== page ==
Wednesday, April 16, 2014

Spicy Thai Cabbage Salad

Recently the word “superfood” has entered into the lexicons of Americans. (I have to give credit to my friend Julie for helping to popularize it.) However, the way we apply the term to foods has been ad-hoc and inconsistent, at best. Typically, we use the term for exotic and expensive sounding foods such as acai, goji berries, sea-buckthorn and the like. Depending who you talk to, you might also hear kale and quinoa described in such glowing terms. However, rarely will more generalize foods, such as iceberg lettuce be described as “super,” even if it is a health promoting food. Another food that is often ignored, but certainly deserves more attention, and is clearly entitled to the entry of the exclusive membership of "superfoods" is cabbage.

Considering how much attention kale has been getting recently, it is surprising that it’s superfood cousin, cabbage, has been left on the sidelines. Perhaps cabbage needs it's own Ryan Gosling meme

This is especially surprising considering there are over 400 articles on cabbage and the role it can play in cancer prevention and treatment. According to one study done on cancer cells in a petri dish, cabbage was one of the best vegetables for cancer prevention displaying the ability to kill multiple types of tumor cells (in part, thanks to the high amount of sinigrin an antioxidant found in cabbage); cabbage has also been shown to lower cholesterol in multiple studies, and red cabbage was awarded the “best bang for your buck” by Dr. Greger because of the high concentration of antioxidants, vitamins, and minerals as well as because of red cabbage's low price point. On top of all of this, cabbage is incredibly versatile, and can be added to just about any dish and prepared in nearly anyway!

This Spicy Thai Cabbage Salad is the perfect way to get more superfoods into your life!

Serves 3-4:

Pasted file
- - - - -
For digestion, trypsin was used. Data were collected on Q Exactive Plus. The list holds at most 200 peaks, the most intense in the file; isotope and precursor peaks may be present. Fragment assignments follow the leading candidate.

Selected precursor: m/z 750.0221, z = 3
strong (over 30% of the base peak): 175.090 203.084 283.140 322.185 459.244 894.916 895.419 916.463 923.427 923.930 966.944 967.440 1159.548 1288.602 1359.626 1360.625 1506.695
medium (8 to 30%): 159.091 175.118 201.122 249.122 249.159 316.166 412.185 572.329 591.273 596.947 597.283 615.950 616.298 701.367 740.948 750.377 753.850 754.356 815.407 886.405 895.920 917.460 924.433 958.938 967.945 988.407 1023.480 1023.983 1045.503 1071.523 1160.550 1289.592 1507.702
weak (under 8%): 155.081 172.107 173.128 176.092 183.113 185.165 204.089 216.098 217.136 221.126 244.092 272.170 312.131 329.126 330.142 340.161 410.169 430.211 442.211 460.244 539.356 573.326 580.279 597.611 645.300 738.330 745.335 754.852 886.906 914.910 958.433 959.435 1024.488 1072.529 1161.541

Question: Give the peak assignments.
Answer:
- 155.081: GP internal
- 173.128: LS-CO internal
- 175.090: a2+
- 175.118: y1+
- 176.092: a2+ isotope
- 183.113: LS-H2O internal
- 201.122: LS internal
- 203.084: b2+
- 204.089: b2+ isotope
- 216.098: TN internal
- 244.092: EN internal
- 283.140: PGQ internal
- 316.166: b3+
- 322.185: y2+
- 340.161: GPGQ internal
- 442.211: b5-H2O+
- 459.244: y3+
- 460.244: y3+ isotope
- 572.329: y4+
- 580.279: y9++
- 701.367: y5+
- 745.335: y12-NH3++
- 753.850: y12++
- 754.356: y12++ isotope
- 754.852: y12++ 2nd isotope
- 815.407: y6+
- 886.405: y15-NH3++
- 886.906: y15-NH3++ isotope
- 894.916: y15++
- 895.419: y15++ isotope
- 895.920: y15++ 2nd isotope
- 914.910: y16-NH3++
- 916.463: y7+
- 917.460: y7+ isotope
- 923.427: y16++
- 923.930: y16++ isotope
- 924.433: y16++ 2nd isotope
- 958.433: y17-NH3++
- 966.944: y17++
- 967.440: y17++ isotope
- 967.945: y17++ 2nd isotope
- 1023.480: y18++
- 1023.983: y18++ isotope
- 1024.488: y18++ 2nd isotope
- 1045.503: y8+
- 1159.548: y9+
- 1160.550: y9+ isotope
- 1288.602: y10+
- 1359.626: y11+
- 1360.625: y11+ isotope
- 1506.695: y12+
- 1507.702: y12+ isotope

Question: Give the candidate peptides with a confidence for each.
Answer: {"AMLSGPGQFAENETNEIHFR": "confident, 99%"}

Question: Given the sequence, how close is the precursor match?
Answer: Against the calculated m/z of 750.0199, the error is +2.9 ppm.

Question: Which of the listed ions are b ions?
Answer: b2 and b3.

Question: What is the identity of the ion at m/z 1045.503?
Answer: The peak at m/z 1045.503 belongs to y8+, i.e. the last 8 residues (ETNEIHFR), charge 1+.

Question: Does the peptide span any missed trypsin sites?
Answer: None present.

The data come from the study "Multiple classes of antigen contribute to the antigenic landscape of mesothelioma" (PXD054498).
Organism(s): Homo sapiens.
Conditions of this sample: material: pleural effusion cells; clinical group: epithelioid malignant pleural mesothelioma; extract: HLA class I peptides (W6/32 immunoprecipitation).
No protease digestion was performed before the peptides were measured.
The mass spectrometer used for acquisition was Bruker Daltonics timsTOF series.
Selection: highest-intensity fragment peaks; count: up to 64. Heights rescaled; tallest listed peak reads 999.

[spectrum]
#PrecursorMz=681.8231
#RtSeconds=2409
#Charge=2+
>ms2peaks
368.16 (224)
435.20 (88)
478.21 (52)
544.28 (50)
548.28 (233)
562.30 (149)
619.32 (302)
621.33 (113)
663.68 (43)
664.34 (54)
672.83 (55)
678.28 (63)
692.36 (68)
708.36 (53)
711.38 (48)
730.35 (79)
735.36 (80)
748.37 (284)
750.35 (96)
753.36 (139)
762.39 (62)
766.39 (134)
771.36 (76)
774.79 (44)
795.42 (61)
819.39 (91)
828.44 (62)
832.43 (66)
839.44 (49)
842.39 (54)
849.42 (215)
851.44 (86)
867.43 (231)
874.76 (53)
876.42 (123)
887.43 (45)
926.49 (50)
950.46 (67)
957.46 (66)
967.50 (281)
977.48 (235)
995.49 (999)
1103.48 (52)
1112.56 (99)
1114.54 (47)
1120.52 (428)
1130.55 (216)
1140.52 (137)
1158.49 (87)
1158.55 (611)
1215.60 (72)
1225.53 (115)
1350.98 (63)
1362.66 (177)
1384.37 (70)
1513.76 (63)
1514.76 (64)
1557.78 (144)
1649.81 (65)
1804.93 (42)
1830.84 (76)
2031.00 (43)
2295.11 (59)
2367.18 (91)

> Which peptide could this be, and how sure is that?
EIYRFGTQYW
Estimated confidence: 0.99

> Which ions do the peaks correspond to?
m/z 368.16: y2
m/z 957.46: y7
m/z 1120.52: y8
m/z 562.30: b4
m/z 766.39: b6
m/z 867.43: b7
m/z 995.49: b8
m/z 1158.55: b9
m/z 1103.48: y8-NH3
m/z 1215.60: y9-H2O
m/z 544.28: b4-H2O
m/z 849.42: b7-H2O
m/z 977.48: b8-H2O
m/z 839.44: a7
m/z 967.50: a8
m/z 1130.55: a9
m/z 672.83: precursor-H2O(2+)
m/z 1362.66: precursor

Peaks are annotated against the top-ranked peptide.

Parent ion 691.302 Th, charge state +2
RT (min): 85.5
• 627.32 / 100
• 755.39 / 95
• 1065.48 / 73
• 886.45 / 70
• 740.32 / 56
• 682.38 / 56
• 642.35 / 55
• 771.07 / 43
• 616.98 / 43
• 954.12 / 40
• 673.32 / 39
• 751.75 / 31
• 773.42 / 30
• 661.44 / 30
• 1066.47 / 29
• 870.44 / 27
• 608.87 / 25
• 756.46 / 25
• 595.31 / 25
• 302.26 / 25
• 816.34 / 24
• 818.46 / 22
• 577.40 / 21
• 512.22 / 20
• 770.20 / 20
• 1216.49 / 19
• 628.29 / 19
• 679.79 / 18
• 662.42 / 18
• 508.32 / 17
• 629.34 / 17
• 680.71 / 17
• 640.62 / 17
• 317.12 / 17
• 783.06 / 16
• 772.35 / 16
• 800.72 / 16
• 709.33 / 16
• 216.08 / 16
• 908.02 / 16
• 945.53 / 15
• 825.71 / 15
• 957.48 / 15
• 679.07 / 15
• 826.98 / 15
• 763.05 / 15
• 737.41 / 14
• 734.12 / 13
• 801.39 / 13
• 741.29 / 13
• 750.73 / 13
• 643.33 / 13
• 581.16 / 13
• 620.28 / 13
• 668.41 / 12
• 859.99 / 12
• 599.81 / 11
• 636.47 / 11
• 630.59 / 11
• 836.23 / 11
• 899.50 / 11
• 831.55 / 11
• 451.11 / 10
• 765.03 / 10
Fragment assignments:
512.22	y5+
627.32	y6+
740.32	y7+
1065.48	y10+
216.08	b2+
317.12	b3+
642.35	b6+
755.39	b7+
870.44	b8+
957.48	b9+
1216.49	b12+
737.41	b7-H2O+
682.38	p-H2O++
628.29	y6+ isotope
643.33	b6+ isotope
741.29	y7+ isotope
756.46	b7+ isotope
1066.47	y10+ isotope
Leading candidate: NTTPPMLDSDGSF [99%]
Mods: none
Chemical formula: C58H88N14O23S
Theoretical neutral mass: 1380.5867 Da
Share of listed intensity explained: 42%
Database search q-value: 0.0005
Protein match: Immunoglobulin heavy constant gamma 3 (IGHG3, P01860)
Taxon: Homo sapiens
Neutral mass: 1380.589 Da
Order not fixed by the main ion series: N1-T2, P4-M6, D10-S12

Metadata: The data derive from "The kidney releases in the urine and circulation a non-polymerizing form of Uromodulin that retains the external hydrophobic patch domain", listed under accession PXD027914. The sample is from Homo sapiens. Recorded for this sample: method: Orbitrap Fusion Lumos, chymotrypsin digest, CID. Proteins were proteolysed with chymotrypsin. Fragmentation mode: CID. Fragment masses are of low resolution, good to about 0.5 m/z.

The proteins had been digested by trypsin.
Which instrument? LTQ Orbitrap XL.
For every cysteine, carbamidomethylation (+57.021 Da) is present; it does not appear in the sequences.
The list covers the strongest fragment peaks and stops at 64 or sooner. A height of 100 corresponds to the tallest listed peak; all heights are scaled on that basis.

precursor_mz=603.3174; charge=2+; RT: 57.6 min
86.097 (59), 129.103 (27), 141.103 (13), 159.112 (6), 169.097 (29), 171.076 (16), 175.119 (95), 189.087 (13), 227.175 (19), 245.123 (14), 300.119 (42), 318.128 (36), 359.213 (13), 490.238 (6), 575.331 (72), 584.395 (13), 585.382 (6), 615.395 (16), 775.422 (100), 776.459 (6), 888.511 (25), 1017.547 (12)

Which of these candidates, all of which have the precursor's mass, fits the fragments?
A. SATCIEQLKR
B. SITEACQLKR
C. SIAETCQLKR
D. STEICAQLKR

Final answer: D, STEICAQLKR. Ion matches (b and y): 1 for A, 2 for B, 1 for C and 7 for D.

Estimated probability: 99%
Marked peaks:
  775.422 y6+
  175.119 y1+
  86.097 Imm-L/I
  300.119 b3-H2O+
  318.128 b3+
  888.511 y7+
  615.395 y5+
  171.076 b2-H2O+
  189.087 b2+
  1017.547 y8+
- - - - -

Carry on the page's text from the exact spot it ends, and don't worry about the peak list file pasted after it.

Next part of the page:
For the salad:
1 ½ cups green or savoy cabbage, shredded
1 ½ cups purple cabbage, shredded
1 cup carrot, shredded
1 cup zucchini, shredded
3 stalks celery (optional)
1 large handful fresh basil, chopped
1 tablespoon fresh cilantro, chopped
½ cup peanuts or cashews (leave out if making a nut-free version)
Fresh or dried mint to taste

For the dressing:
2 tablespoons lemon juice
2 tablespoons apple cider vinegar
¼ cup Liquid Aminos or low sodium soy sauce
¼ cup vegetable broth mixed with ground flax seed (see: oil replacement guide)
2 tablespoons pure maple syrup
2 cloves garlic
1 inch piece of ginger, peeled
1 ½ tablespoons curry powder
1 teaspoon chili powder
1 teaspoon hemp seeds
The dressing will keep for about one week in the refrigerator. 

In a large bowl, combine all of the salad ingredients and toss to mix thoroughly.

In a high-speed blender, combine all of the dressing ingredients and blend until smooth. Pour over the tossed salad ingredients, mix well, and enjoy. 

D. Boivin, et. allAntiproliferative and antioxidant activities of common vegetables: A comparative study,” Food Chem., 112(2): 374-380, 2009.

As always the information presented in this blog is for educational purposes only. It should not be considered as specific medical, nutritional, lifestyle, or other health-related advice.


  1. Those cruciferous veggies are powerhouses.

  2. YUM. This looks delicious, Ant.

    1. This comment has been removed by the author.

    2. Hey Gena, funny, I litterally thought to myself about how much you'd like this one, when I posted it! Hope you're well!